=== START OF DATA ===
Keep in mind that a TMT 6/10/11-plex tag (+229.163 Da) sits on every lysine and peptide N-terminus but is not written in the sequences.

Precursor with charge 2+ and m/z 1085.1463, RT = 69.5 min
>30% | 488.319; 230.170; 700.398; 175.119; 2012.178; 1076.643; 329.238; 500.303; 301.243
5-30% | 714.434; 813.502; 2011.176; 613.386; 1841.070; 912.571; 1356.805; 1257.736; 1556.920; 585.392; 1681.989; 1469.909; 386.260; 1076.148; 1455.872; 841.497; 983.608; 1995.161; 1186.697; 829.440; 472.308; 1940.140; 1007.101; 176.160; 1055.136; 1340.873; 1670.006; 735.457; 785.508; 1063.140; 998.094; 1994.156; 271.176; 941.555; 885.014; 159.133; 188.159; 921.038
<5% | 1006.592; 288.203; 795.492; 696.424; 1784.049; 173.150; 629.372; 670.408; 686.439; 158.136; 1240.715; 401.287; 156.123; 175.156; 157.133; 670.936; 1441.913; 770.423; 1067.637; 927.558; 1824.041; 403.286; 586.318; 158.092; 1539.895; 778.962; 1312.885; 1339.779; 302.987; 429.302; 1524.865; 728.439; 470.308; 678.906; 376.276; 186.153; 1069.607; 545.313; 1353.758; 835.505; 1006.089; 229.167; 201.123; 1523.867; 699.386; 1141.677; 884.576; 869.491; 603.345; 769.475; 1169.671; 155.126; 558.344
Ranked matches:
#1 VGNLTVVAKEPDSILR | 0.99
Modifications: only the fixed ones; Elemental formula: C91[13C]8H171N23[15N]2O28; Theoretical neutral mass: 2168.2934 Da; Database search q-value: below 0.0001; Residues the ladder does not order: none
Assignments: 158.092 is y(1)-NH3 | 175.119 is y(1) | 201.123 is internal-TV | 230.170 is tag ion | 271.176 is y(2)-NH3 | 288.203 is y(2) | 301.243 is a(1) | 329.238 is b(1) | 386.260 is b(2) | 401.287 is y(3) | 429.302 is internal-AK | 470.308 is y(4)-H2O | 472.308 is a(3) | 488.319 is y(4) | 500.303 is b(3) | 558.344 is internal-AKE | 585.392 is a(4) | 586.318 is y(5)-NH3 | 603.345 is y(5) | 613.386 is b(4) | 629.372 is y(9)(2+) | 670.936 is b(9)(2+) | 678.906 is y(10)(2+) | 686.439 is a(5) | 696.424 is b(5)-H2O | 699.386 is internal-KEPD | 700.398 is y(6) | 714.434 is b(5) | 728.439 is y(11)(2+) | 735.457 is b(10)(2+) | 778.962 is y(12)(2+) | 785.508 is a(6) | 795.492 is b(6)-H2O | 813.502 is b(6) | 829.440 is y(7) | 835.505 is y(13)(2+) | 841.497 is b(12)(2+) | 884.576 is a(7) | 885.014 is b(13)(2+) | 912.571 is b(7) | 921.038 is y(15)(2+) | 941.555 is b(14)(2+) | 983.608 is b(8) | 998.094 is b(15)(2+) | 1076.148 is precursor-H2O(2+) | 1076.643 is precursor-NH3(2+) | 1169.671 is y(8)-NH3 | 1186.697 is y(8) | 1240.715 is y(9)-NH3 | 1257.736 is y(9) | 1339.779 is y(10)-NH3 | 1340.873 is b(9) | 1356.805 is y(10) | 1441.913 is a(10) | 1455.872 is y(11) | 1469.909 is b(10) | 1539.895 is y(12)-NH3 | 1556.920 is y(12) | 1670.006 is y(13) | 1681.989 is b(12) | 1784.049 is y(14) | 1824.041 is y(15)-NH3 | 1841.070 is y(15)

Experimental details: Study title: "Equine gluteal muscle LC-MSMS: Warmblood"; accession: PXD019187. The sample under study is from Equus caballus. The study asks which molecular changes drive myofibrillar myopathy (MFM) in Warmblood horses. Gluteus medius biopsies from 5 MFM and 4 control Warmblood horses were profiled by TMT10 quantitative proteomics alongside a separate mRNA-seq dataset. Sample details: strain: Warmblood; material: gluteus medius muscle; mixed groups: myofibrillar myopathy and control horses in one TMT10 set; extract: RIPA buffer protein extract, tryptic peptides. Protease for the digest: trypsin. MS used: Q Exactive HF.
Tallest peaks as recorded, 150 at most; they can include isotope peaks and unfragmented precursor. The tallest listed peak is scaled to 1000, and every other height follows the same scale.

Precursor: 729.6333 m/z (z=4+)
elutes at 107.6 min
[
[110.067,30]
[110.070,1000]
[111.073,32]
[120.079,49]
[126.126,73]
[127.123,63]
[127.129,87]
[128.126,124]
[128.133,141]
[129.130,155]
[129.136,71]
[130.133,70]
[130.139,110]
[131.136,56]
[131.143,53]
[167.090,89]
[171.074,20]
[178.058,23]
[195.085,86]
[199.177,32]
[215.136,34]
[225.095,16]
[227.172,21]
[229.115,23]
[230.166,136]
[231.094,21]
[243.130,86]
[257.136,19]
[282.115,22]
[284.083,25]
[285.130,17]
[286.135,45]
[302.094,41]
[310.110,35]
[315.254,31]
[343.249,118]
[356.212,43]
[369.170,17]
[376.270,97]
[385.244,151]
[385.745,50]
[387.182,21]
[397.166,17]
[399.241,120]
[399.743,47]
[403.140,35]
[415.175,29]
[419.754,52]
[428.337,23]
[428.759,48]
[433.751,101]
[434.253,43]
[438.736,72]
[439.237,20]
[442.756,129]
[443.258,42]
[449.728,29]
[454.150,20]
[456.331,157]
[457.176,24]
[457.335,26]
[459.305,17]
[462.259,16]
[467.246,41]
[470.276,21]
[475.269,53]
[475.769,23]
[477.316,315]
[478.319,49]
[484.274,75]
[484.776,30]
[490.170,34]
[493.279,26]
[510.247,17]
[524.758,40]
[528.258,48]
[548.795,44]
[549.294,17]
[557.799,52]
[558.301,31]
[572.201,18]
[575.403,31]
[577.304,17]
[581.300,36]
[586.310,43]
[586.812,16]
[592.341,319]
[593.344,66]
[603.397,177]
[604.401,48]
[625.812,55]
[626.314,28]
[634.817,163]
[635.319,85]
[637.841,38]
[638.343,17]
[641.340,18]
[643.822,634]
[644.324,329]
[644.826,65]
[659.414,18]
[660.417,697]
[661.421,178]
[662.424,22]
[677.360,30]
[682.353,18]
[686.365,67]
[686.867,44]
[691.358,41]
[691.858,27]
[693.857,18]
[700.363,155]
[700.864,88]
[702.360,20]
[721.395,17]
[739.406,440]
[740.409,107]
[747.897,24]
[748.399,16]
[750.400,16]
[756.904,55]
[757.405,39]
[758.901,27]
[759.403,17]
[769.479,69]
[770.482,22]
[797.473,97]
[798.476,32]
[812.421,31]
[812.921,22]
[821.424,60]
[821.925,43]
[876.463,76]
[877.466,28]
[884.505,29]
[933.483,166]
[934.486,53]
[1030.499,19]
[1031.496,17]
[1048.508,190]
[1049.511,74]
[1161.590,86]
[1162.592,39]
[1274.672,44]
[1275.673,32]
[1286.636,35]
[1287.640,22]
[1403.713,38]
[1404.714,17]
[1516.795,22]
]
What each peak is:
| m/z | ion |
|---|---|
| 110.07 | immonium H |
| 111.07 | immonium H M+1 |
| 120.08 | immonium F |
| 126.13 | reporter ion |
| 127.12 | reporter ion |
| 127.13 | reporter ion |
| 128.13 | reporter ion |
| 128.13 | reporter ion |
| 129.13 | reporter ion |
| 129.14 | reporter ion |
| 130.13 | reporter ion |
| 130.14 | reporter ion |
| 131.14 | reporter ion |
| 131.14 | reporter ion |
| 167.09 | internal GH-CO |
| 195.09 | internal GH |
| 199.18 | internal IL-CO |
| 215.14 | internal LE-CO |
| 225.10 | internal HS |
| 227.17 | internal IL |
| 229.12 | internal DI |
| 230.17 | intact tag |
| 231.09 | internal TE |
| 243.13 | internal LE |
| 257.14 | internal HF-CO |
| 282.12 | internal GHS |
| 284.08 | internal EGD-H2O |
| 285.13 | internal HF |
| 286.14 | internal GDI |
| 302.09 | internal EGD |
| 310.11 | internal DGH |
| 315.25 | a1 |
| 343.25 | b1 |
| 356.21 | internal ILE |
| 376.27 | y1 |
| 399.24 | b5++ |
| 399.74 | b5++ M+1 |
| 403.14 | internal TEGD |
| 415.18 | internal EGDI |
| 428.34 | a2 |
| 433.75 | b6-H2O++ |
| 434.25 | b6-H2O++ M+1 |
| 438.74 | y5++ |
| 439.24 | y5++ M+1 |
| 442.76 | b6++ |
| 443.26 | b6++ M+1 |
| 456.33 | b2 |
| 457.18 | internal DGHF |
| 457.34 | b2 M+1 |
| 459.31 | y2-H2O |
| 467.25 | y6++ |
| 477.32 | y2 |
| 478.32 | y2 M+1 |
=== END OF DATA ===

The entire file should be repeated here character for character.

Keep in mind that a TMT 6/10/11-plex tag (+229.163 Da) sits on every lysine and peptide N-terminus but is not written in the sequences.

Precursor with charge 2+ and m/z 1085.1463, RT = 69.5 min
>30% | 488.319; 230.170; 700.398; 175.119; 2012.178; 1076.643; 329.238; 500.303; 301.243
5-30% | 714.434; 813.502; 2011.176; 613.386; 1841.070; 912.571; 1356.805; 1257.736; 1556.920; 585.392; 1681.989; 1469.909; 386.260; 1076.148; 1455.872; 841.497; 983.608; 1995.161; 1186.697; 829.440; 472.308; 1940.140; 1007.101; 176.160; 1055.136; 1340.873; 1670.006; 735.457; 785.508; 1063.140; 998.094; 1994.156; 271.176; 941.555; 885.014; 159.133; 188.159; 921.038
<5% | 1006.592; 288.203; 795.492; 696.424; 1784.049; 173.150; 629.372; 670.408; 686.439; 158.136; 1240.715; 401.287; 156.123; 175.156; 157.133; 670.936; 1441.913; 770.423; 1067.637; 927.558; 1824.041; 403.286; 586.318; 158.092; 1539.895; 778.962; 1312.885; 1339.779; 302.987; 429.302; 1524.865; 728.439; 470.308; 678.906; 376.276; 186.153; 1069.607; 545.313; 1353.758; 835.505; 1006.089; 229.167; 201.123; 1523.867; 699.386; 1141.677; 884.576; 869.491; 603.345; 769.475; 1169.671; 155.126; 558.344
Ranked matches:
#1 VGNLTVVAKEPDSILR | 0.99
Modifications: only the fixed ones; Elemental formula: C91[13C]8H171N23[15N]2O28; Theoretical neutral mass: 2168.2934 Da; Database search q-value: below 0.0001; Residues the ladder does not order: none
Assignments: 158.092 is y(1)-NH3 | 175.119 is y(1) | 201.123 is internal-TV | 230.170 is tag ion | 271.176 is y(2)-NH3 | 288.203 is y(2) | 301.243 is a(1) | 329.238 is b(1) | 386.260 is b(2) | 401.287 is y(3) | 429.302 is internal-AK | 470.308 is y(4)-H2O | 472.308 is a(3) | 488.319 is y(4) | 500.303 is b(3) | 558.344 is internal-AKE | 585.392 is a(4) | 586.318 is y(5)-NH3 | 603.345 is y(5) | 613.386 is b(4) | 629.372 is y(9)(2+) | 670.936 is b(9)(2+) | 678.906 is y(10)(2+) | 686.439 is a(5) | 696.424 is b(5)-H2O | 699.386 is internal-KEPD | 700.398 is y(6) | 714.434 is b(5) | 728.439 is y(11)(2+) | 735.457 is b(10)(2+) | 778.962 is y(12)(2+) | 785.508 is a(6) | 795.492 is b(6)-H2O | 813.502 is b(6) | 829.440 is y(7) | 835.505 is y(13)(2+) | 841.497 is b(12)(2+) | 884.576 is a(7) | 885.014 is b(13)(2+) | 912.571 is b(7) | 921.038 is y(15)(2+) | 941.555 is b(14)(2+) | 983.608 is b(8) | 998.094 is b(15)(2+) | 1076.148 is precursor-H2O(2+) | 1076.643 is precursor-NH3(2+) | 1169.671 is y(8)-NH3 | 1186.697 is y(8) | 1240.715 is y(9)-NH3 | 1257.736 is y(9) | 1339.779 is y(10)-NH3 | 1340.873 is b(9) | 1356.805 is y(10) | 1441.913 is a(10) | 1455.872 is y(11) | 1469.909 is b(10) | 1539.895 is y(12)-NH3 | 1556.920 is y(12) | 1670.006 is y(13) | 1681.989 is b(12) | 1784.049 is y(14) | 1824.041 is y(15)-NH3 | 1841.070 is y(15)

Experimental details: Study title: "Equine gluteal muscle LC-MSMS: Warmblood"; accession: PXD019187. The sample under study is from Equus caballus. The study asks which molecular changes drive myofibrillar myopathy (MFM) in Warmblood horses. Gluteus medius biopsies from 5 MFM and 4 control Warmblood horses were profiled by TMT10 quantitative proteomics alongside a separate mRNA-seq dataset. Sample details: strain: Warmblood; material: gluteus medius muscle; mixed groups: myofibrillar myopathy and control horses in one TMT10 set; extract: RIPA buffer protein extract, tryptic peptides. Protease for the digest: trypsin. MS used: Q Exactive HF.
Tallest peaks as recorded, 150 at most; they can include isotope peaks and unfragmented precursor. The tallest listed peak is scaled to 1000, and every other height follows the same scale.

Precursor: 729.6333 m/z (z=4+)
elutes at 107.6 min
[
[110.067,30]
[110.070,1000]
[111.073,32]
[120.079,49]
[126.126,73]
[127.123,63]
[127.129,87]
[128.126,124]
[128.133,141]
[129.130,155]
[129.136,71]
[130.133,70]
[130.139,110]
[131.136,56]
[131.143,53]
[167.090,89]
[171.074,20]
[178.058,23]
[195.085,86]
[199.177,32]
[215.136,34]
[225.095,16]
[227.172,21]
[229.115,23]
[230.166,136]
[231.094,21]
[243.130,86]
[257.136,19]
[282.115,22]
[284.083,25]
[285.130,17]
[286.135,45]
[302.094,41]
[310.110,35]
[315.254,31]
[343.249,118]
[356.212,43]
[369.170,17]
[376.270,97]
[385.244,151]
[385.745,50]
[387.182,21]
[397.166,17]
[399.241,120]
[399.743,47]
[403.140,35]
[415.175,29]
[419.754,52]
[428.337,23]
[428.759,48]
[433.751,101]
[434.253,43]
[438.736,72]
[439.237,20]
[442.756,129]
[443.258,42]
[449.728,29]
[454.150,20]
[456.331,157]
[457.176,24]
[457.335,26]
[459.305,17]
[462.259,16]
[467.246,41]
[470.276,21]
[475.269,53]
[475.769,23]
[477.316,315]
[478.319,49]
[484.274,75]
[484.776,30]
[490.170,34]
[493.279,26]
[510.247,17]
[524.758,40]
[528.258,48]
[548.795,44]
[549.294,17]
[557.799,52]
[558.301,31]
[572.201,18]
[575.403,31]
[577.304,17]
[581.300,36]
[586.310,43]
[586.812,16]
[592.341,319]
[593.344,66]
[603.397,177]
[604.401,48]
[625.812,55]
[626.314,28]
[634.817,163]
[635.319,85]
[637.841,38]
[638.343,17]
[641.340,18]
[643.822,634]
[644.324,329]
[644.826,65]
[659.414,18]
[660.417,697]
[661.421,178]
[662.424,22]
[677.360,30]
[682.353,18]
[686.365,67]
[686.867,44]
[691.358,41]
[691.858,27]
[693.857,18]
[700.363,155]
[700.864,88]
[702.360,20]
[721.395,17]
[739.406,440]
[740.409,107]
[747.897,24]
[748.399,16]
[750.400,16]
[756.904,55]
[757.405,39]
[758.901,27]
[759.403,17]
[769.479,69]
[770.482,22]
[797.473,97]
[798.476,32]
[812.421,31]
[812.921,22]
[821.424,60]
[821.925,43]
[876.463,76]
[877.466,28]
[884.505,29]
[933.483,166]
[934.486,53]
[1030.499,19]
[1031.496,17]
[1048.508,190]
[1049.511,74]
[1161.590,86]
[1162.592,39]
[1274.672,44]
[1275.673,32]
[1286.636,35]
[1287.640,22]
[1403.713,38]
[1404.714,17]
[1516.795,22]
]
What each peak is:
| m/z | ion |
|---|---|
| 110.07 | immonium H |
| 111.07 | immonium H M+1 |
| 120.08 | immonium F |
| 126.13 | reporter ion |
| 127.12 | reporter ion |
| 127.13 | reporter ion |
| 128.13 | reporter ion |
| 128.13 | reporter ion |
| 129.13 | reporter ion |
| 129.14 | reporter ion |
| 130.13 | reporter ion |
| 130.14 | reporter ion |
| 131.14 | reporter ion |
| 131.14 | reporter ion |
| 167.09 | internal GH-CO |
| 195.09 | internal GH |
| 199.18 | internal IL-CO |
| 215.14 | internal LE-CO |
| 225.10 | internal HS |
| 227.17 | internal IL |
| 229.12 | internal DI |
| 230.17 | intact tag |
| 231.09 | internal TE |
| 243.13 | internal LE |
| 257.14 | internal HF-CO |
| 282.12 | internal GHS |
| 284.08 | internal EGD-H2O |
| 285.13 | internal HF |
| 286.14 | internal GDI |
| 302.09 | internal EGD |
| 310.11 | internal DGH |
| 315.25 | a1 |
| 343.25 | b1 |
| 356.21 | internal ILE |
| 376.27 | y1 |
| 399.24 | b5++ |
| 399.74 | b5++ M+1 |
| 403.14 | internal TEGD |
| 415.18 | internal EGDI |
| 428.34 | a2 |
| 433.75 | b6-H2O++ |
| 434.25 | b6-H2O++ M+1 |
| 438.74 | y5++ |
| 439.24 | y5++ M+1 |
| 442.76 | b6++ |
| 443.26 | b6++ M+1 |
| 456.33 | b2 |
| 457.18 | internal DGHF |
| 457.34 | b2 M+1 |
| 459.31 | y2-H2O |
| 467.25 | y6++ |
| 477.32 | y2 |
| 478.32 | y2 M+1 |